As an amenity provided to building occupants, hoppers—otherwise known as trash chutes—are required to be accessible. Most commonly, hoppers are included in conventional trash rooms and not located in closets like the one depicted in the image below. The hopper/closet design is uncommon, but we do see it in a fair number of projects.
Evaluating the hopper/closet design to ensure that it’s accessible is more complex than one might imagine. Let’s go through how we would conduct an evaluation of the hopper/closet design.
How to Evaluate for Accessibility Compliance
The image on the left depicts a trash chute closet (circled in red) in a residential building that’s accessed from a common hallway. The hopper is revealed when the conventional swing door is opened.
Step 1: Isolate the swing door
First, we’d think through how the conventional swing door is operated and used. We know that the door must be opened, which triggers requirements for maneuvering clearance on the common side of the door. Ample maneuvering clearance must be provided to support its use by those who might use a wheelchair or other mobility aid.
Accessible hardware—e.g., lever-type opening hardware—must be provided so that tight grasping, pinching, and twisting of the wrist is not required to use the opening device.
In the hopper/closet design, a person isn’t expected to pass through the doorway, so we would not evaluate for compliant clear width provided by the door to accommodate user passage. And, maneuvering clearance on the interior-side of the door is not required.
Step 2: Consider the door closer
Because the swing door is probably fire rated, it will likely include a closer. Depending on the approach direction to the door that one would make from the common hall, a door closer will trigger the requirement for increased maneuvering space. This ensures that users have more area in front of the door in which to maneuver while counteracting the added opening pressure created by closers.
When the swing door depicted in the image above is outfitted with a closer, one hand holds the swing door open so that it does not close onto the wheelchair or other mobility device and potentially create a trap condition, and the other hand reaches to open the hopper.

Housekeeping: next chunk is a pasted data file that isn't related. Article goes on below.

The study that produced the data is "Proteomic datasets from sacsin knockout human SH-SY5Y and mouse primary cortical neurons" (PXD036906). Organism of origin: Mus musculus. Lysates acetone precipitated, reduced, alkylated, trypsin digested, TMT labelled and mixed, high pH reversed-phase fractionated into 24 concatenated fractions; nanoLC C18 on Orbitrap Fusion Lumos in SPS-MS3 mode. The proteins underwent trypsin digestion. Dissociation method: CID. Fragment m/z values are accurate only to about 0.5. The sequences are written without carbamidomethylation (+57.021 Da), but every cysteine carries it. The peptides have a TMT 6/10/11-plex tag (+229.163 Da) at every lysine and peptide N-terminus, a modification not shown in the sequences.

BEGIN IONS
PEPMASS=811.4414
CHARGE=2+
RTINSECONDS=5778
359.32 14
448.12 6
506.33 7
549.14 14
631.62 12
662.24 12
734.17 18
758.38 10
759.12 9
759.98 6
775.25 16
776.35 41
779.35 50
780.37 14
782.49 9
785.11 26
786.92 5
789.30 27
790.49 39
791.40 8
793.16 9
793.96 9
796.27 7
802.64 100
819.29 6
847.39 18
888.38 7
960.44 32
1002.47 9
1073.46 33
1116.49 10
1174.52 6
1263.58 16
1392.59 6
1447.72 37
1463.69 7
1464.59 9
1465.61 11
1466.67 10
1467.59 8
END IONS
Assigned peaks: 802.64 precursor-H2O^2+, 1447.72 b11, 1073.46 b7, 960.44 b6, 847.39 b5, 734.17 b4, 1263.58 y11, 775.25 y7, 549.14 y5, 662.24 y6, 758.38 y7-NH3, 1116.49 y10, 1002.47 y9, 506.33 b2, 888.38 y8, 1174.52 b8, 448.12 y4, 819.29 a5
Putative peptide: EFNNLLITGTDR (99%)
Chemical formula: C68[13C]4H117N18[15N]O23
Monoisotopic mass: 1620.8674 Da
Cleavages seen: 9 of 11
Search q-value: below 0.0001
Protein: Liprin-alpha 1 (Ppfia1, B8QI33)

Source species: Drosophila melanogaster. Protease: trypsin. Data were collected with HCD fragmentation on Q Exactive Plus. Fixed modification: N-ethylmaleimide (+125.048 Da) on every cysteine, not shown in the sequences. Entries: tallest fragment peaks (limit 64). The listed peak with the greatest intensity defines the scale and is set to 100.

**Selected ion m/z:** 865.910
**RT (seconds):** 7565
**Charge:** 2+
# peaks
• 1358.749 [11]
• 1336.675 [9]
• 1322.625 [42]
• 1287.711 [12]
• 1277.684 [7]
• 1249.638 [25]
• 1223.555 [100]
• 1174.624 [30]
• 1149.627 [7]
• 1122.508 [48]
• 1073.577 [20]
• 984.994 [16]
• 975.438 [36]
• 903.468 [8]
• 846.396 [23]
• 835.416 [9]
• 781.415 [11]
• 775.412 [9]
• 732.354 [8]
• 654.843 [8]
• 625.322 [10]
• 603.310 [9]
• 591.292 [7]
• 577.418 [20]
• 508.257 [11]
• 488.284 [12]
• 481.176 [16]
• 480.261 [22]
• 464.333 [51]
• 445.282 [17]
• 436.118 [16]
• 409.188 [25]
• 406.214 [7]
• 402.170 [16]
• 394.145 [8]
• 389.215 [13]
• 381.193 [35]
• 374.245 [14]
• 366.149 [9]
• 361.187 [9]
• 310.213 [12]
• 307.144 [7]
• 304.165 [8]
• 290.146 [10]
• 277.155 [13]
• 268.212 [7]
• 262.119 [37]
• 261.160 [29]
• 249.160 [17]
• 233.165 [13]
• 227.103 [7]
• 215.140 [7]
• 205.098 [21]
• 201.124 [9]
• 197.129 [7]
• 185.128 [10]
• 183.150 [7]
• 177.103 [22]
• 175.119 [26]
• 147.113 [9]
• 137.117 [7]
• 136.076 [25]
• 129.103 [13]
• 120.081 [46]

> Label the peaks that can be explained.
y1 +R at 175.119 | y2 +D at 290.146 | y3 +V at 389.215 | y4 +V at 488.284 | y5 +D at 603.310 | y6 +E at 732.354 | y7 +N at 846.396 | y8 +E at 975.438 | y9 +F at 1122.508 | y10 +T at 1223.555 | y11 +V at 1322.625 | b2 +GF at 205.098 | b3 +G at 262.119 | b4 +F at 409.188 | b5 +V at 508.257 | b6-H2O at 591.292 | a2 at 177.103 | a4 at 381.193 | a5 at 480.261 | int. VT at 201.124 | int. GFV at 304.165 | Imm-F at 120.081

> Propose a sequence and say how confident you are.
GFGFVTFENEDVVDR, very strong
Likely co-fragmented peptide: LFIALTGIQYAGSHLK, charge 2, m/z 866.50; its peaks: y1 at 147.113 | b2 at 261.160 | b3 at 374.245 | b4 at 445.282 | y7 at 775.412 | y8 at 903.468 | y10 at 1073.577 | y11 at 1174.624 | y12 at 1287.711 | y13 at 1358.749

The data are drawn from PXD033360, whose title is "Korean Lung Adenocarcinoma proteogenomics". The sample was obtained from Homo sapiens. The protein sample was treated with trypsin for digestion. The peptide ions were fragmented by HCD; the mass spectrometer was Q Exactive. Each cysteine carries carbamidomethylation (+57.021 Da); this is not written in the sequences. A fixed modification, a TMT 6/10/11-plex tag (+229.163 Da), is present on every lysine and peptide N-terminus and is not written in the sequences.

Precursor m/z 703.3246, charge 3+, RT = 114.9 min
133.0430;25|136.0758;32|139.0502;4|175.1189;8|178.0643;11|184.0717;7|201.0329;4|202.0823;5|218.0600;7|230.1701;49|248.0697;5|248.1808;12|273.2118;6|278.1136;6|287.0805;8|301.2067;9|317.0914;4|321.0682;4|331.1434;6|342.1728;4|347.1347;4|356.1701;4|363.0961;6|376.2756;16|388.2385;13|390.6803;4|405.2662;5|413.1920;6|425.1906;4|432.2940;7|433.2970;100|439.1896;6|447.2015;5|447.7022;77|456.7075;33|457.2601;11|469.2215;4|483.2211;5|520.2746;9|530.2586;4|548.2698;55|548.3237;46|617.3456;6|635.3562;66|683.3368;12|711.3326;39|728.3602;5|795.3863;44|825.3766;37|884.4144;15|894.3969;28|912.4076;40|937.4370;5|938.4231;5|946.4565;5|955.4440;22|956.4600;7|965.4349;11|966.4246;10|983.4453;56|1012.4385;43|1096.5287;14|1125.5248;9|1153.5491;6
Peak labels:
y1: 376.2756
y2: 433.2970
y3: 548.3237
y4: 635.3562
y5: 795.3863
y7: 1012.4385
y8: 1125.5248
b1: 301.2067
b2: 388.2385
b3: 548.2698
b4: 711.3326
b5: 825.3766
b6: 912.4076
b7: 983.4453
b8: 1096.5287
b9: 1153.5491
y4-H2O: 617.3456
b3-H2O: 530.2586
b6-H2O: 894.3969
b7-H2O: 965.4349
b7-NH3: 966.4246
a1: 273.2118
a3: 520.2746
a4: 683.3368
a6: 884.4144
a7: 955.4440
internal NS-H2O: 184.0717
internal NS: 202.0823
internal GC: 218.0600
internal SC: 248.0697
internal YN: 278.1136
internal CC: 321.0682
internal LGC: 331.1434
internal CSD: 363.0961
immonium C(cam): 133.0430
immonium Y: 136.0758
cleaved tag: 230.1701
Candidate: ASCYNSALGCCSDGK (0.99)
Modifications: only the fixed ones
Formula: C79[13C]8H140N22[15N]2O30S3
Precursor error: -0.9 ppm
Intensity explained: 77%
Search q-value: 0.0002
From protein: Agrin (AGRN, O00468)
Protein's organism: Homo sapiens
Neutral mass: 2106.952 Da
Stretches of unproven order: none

If one hand holds one door open while the other hand is used to open the hopper, then which hand is used to throw the trash down the hopper? Trick question? Keep reading!
Step 3: Test the hopper
Requirements for operable parts apply to the hopper itself:
- A clear floor space must be provided in front of the hopper to allow easy access.
- The opening mechanism must be located below 48 inches AFF (assuming the distance from the outer closet wall to the controls is no more than 10 inches; see image on the left).
- The opening device must be a lever type as opposed to the common butterfly type.
- The force used to operate the opening device must be no more than 5 lbs.
There is a lot of debate over whether the hopper door itself is subject to the maximum force requirements—some say “no,” others say “yes.” Best practice is to evaluate the hopper door and the opening device to the 5 lb. max opening force; it’s just the smart thing to do.
The problem: In this scenario, even if the hopper meets all requirements, the hopper/closet design does not comply with the requirement for one-hand operation due to the door closer. One hand must hold the door open while the other opens the hopper, which means throwing trash down the hopper is not possible unless two hands are used.
A potential solution: One way to achieve compliance is to install an automatic door operator and an occupancy sensor to keep the door open while the hopper is in use, like in the video below. This allows the person to position in front of the hopper without obstruction by the swing door, freeing up both hands to use the hopper and dispose of trash.
Written by Peter Stratton, Managing Director, Accessibility Services